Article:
Half of non-banks surveyed require no pre-sales at all, although a quarter plan to increase this in the next six to 12 months.



The Stamford Real Estate Debt Capital Markets Survey was conducted in February, 2020 and again in August, 2020 after the “first wave” of the global pandemic.

Stamford Capital associate director, Victoria, Barnaby Wilson, said non-banks continued to flourish in this market.

“Last year 34 per cent of non-banks in our survey required no pre-sales and this has jumped to 50 per cent this year – even with COVID’s impacts the non-banks continue to increase traction,” Mr Wilson said.

“It’s getting harder for large-scale developments to secure funding, with banks seeking significant levels of pre-sales.”

This article is republished from under a Creative Commons license. Read the original article.


Carolyn Cummins is Commercial Property Editor for The Sydney Morning Herald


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2020 saw 6,777 interest rate cuts across Australia’s home loan institutions

From 1 January to 31 December there were 6,777 cuts to home loans, with an average cut of -0.30%, according to Canstar’s database.

It recorded:

  • 880 cuts to variable rates for owner occupiers, with an average cut of -0.21%
  • 2,455 cuts to fixed rates for owner occupiers, with an average cut of -0.33%
  • 764 cuts to variable rates for investors, with an average cut of -0.21%
  • 2,678 cuts to fixed rates for investors, with an average cut of -0.32%

Over the same period there were 535 home loan rate increases, with an average increase of 0.20%.

On 1st January 2020 the average variable rate for owner occupiers paying principal and interest was 3.73% (80% LVR). Today that rate is 3.32% The lowest variable rate was 2.69% and it is now 1.99% (80% LVR) or 1.77% (60% LVR).

On the 1st January 2020 the average 3-year fixed rate for owner occupiers paying principal and interest was 3.15%. Today the average 3-year fixed rate is 2.30%. The lowest 3-year fixed rate was 2.69% and it is now 1.89%.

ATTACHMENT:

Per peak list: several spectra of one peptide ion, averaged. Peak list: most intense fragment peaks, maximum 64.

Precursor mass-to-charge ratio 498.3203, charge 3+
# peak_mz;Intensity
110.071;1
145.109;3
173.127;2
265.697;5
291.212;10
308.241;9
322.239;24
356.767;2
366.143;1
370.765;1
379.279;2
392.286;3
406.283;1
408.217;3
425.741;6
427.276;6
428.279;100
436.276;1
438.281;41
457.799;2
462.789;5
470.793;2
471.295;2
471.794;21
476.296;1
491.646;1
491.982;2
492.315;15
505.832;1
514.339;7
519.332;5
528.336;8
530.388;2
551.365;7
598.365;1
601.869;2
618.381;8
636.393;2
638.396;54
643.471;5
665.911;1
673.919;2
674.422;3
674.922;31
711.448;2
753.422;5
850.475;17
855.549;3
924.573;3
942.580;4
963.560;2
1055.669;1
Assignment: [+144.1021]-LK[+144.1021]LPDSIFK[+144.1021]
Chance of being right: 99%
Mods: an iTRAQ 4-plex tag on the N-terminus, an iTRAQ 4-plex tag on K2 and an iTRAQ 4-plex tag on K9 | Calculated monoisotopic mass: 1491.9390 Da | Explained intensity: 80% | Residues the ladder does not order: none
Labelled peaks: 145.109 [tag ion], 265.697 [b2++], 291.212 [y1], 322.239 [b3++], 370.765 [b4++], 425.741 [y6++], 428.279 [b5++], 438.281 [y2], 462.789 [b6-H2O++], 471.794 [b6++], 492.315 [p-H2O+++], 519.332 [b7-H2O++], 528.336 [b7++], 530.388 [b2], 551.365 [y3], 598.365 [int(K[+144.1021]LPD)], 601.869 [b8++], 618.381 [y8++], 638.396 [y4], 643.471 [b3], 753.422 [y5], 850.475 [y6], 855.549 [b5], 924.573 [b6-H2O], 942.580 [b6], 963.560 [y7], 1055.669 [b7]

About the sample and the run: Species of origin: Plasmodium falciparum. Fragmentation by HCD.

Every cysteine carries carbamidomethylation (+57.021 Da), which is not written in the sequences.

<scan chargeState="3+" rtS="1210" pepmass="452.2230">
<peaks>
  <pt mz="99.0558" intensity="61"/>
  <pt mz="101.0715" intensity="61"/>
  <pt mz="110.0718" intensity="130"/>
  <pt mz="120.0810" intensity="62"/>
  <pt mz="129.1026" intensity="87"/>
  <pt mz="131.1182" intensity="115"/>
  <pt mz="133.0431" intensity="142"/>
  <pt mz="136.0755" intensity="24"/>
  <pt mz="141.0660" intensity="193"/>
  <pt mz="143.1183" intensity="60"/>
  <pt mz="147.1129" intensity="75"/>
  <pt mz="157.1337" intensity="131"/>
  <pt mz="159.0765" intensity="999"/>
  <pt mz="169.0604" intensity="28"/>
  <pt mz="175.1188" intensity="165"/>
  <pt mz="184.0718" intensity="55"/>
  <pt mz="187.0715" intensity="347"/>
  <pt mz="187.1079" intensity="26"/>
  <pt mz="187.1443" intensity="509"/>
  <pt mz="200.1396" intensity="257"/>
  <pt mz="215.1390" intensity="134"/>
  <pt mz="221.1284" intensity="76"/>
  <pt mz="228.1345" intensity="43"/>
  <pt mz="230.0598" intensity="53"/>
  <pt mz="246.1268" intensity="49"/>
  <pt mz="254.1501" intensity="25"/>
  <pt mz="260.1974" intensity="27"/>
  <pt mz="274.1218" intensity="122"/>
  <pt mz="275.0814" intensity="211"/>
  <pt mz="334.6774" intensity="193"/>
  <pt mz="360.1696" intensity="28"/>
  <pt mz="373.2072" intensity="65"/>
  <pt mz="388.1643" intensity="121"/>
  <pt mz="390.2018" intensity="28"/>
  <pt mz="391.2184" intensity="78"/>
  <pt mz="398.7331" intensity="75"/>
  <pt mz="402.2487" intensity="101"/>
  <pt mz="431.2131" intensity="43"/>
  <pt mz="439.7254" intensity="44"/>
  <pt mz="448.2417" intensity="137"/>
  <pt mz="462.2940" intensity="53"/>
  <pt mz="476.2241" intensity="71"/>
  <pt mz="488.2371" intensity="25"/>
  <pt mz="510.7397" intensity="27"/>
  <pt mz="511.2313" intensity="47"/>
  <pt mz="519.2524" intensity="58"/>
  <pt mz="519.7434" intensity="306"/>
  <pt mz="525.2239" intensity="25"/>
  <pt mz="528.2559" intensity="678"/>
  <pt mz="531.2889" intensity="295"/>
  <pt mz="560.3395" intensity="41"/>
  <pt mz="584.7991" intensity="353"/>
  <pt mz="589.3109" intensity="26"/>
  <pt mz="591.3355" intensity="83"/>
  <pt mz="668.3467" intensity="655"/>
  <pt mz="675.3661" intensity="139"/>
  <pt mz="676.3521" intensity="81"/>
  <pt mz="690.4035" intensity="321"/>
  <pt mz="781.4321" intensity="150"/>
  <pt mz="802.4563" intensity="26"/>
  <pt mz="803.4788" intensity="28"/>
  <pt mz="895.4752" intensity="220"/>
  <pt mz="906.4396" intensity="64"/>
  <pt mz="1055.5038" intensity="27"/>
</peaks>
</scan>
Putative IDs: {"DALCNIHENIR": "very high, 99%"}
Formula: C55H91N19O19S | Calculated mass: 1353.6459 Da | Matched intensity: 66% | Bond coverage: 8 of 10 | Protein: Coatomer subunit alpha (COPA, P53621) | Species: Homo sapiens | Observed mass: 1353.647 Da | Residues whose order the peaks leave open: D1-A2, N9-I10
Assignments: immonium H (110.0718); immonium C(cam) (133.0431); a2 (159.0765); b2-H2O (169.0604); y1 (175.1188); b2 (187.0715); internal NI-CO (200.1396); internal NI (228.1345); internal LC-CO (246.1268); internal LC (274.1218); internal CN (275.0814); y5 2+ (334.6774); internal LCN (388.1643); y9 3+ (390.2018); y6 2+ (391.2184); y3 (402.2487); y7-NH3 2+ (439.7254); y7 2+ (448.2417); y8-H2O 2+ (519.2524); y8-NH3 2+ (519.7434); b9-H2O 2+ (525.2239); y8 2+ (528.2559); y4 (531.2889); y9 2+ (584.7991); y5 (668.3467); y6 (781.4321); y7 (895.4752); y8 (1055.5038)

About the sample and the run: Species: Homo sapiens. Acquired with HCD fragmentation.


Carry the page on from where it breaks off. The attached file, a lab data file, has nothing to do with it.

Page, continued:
Australia's home loan institutions

Savings interest rates

From 1 January to 31 December Canstar recorded:

  • 529 cuts to savings, with an average cut of -0.18%
  • 262 cuts to regular savings accounts, with an average cut of -0.19%
  • 267 cuts to bonus savings accounts, with an average cut of -0.17%

On 1st January 2020 the average regular savings account rate was 1.12%. Today that rate is 0.43%. The maximum rate was 2.65% and it is now 1.75% (available for 4-months).

On 1st January 2020 the average bonus savings account rate was 1.47%, now just 0.75%. The maximum rate was 2.25% and it is now 1.35%.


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Home-buyer confidence at an all-time high


More than two-thirds of respondents in a recent survey believe that the conditions are right to purchase a home – a level of confidence not seen since the onset of the pandemic.

Finder’s latest consumer sentiment survey, which involved a nationally representative sample of more than 20,300 respondents, found that 67% of Australians feel that now is a suitable time get on the property ladder, up from 42% last April.

This marked the first time that home-buying optimism has reached this level since the financial comparison site started tracking the metric in May 2019.

Confidence was highest in Adelaide, where 77% of those polled thought now is the right time to buy a home. This was followed by Melbourne’s 70%, Brisbane’s 69%, Perth’s 67%, and Sydney’s 59%. Numbers were not available for Canberra, Darwin, and Hobart.

Those expecting house prices in their areas to “significantly increase” also hit an all-time high of 19%, climbing from just 5% in September last year.